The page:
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Secretive, romantic Lake Iseo is the smallest of the four major lakes of Lombardy. This unspoilt, picturesque gem is accessible from many of the resorts around Lake Garda: so if you are staying in this area why not pay it a visit. You are unlikely to be disappointed.
The easiest way is to opt for an organised tour. But, depending upon where you are staying, getting there by public transport is both simple and cheap. Firstly you must head for Brescia, which is easily reached by train from Desenzano and Peschiera or by the regular bus service that runs from Gardone and Salò. Trains to Iseo from Brescia depart from platforms marked 2 ovest or 3 ovest, which are tucked away to the side of platform 1. The journey takes about 30 minutes, then after leaving the railway station aim straight ahead, and within a few minutes you will reach the tranquil port of Iseo. Tranquil that is apart from Friday, when you will have to thread your way through an extensive and bustling street market.
Lake Iseo and Monte Isola
Nestling between sometimes snow-capped, low mountains and surrounded by woodland, this ethereal, timeless, narrow, elongated ‘S’ shaped lake stretches some 25km. Dotted along the lakeside and connected by a pleasant coastal road are some of Italy’s most attractive port settlements. Rising majestically out of the lake to a height of 600m is the evocative Monte Isola, reputedly the largest inhabited lake island in Europe. Ferries connect the island to the major settlements around the lake.
Monte Isola is a walker’s delight, with car free paths linking its ancient hamlets, the highest of which is Cure (460m). From here a steep, rugged pathway leads to the Madonna della Ceriola shrine (600m). But unless you are fit and have carefully calculated the available time this is probably beyond the scope of a day visit.
Instead you might choose a leisurely waterside stroll, enjoying the superb views, soaking up the ambience of a gentler time and perhaps sampling some of the fine local cuisine. A friend of mine from Desenzano assures me that the best salami in Italy can be found on Monte Isola.
Suggestions for making the most of your day at Lake Iseo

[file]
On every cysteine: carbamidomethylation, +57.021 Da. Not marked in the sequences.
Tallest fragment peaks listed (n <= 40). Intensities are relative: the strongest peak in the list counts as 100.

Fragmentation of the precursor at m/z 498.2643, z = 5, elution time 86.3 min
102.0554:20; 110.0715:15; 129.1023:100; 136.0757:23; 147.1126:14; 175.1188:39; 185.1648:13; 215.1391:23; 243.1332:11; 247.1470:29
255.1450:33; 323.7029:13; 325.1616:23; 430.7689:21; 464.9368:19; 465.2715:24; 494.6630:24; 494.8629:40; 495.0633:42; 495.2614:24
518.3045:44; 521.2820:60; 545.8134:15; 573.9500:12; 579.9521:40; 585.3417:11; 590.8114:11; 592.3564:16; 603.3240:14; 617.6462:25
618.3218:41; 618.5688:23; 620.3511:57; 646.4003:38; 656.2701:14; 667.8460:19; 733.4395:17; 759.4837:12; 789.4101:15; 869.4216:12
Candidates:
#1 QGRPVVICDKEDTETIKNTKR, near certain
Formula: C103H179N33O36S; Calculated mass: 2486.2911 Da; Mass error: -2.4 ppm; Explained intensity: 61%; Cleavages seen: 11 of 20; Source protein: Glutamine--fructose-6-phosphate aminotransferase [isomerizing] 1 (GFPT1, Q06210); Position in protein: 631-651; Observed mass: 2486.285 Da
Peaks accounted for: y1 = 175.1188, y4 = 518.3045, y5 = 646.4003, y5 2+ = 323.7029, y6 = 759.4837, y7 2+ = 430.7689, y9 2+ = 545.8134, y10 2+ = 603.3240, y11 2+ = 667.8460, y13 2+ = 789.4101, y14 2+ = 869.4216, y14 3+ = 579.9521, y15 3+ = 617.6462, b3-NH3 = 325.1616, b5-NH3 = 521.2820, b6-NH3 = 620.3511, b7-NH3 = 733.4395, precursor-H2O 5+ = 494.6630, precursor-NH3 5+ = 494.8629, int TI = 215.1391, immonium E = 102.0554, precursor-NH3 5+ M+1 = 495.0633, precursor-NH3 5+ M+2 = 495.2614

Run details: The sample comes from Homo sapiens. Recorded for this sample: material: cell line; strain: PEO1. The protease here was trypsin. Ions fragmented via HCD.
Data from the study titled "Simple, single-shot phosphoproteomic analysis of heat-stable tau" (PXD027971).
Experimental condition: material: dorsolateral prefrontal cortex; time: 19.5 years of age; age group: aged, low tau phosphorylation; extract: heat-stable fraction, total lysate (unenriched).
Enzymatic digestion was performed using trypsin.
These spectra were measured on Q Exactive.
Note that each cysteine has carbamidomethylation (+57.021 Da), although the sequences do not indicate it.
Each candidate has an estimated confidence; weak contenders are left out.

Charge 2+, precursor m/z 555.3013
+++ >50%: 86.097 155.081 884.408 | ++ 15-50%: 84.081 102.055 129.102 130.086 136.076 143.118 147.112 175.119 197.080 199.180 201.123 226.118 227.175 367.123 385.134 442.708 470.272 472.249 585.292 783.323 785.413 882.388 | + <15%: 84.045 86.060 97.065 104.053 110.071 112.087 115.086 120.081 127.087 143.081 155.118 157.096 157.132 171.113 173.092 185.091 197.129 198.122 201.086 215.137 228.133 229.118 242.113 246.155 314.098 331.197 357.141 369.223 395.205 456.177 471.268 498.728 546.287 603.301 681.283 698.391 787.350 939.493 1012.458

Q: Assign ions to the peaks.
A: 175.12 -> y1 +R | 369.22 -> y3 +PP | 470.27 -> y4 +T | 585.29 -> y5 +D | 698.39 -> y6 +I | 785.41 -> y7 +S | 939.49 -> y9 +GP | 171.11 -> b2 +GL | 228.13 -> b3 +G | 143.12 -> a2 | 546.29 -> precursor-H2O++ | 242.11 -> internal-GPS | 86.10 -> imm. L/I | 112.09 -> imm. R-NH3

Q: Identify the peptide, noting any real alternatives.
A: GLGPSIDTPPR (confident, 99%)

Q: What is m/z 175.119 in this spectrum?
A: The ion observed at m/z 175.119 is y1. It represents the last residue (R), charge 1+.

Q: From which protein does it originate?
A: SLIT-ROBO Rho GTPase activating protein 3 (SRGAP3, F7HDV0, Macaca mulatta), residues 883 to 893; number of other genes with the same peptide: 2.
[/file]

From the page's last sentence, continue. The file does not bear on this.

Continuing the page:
Upon arrival it may be a good idea to head for the friendly and very helpful Tourist Information, which is located a short distance from the Iseo ferry stop – to the right and along the waterfront. Here you can pick up a ferry timetable, an Iseo street plan and a map of Monte Isola, which includes handy estimates of walking times between the hamlets on the island. The possibility of a 3 island lake tour (Monte Isola and two tiny islands) can also be investigated.
A very reasonably priced ferry takes you to Monte Isola, with Peschiera Maraglio being the destination favoured by many visitors. Peschiera Maraglio is a tiny, picturesque village, which has the ambience of a bygone era. But it is not a village preserved in aspic for the sole benefit of tourists – it is a working fishing port, where traditional fishing boats are moored, boats are built and nets repaired.
Alternatively, if you catch the right ferry, you can disembark in Sensole, and enjoy a 30 minute lakeside walk to Peschiera Maraglio. Upon leaving the ferry you almost stumble into a sleepy, welcoming Trattoria, which invites you to take a coffee break before turning right onto the cobbled path that soon joins the narrow road leading to Peschiera Maraglio. You don’t have to worry much about cars on Monte Isola, but there is the occasional scooter ridden by a person seemingly oblivious to the 10km speed limit. But the walk is extremely pleasant, with gorgeous views of the lake. Along the way you pass a sizeable hillside cat sanctuary, where contented felines recline in hammocks, hide in long grass or climb rope ladders. Approaching Peschiera Maraglio you might notice a magnificent star jasmine arch, the entrance to an inviting café.
Although the lake with its stunning island is quite obviously the reason for your visit, the historic centre of the town of Iseo is worthy of exploration. The lively Piazza Garibaldi is dominated by a monument to Giuseppe Garibaldi, which is said to be the first monument in Italy dedicated to the great man.
Clustered in the area surrounding the small Piazza Sagrato are ancient, well preserved ecclesiastical buildings. These include the 12th century parish church of San Andrea, with its bell tower and impressive frontage and the 13th century church of San Silvestro. A more recent addition is the 18th century church of San Giovanni. The small Castello Oldofredi (12th – 14th century) now houses an auditorium, library and the Museum of the Two Wars (open Saturday and Sunday, free entrance). Close by is the church of the Madonna della Neve (1656) in front of which is a small tranquil area that offers the opportunity for rest and quiet contemplation. A short step away, in the via Manica, is the Civic Museum (open Wednesday-Sunday 10.00-12.30).
A day can only give a taste of what Lake Iseo has to offer, but it will surely make you wonder why this scenic gem has been so neglected by all but Italian tourists.
Transport costs of my day at Lake Iseo (May 2014)
Regional train, return Desenzano to Iseo (via Brescia) €10.60
Ferry, Iseo to Sensole € 3.10
Ferry, Peschiera M. to Iseo €3.10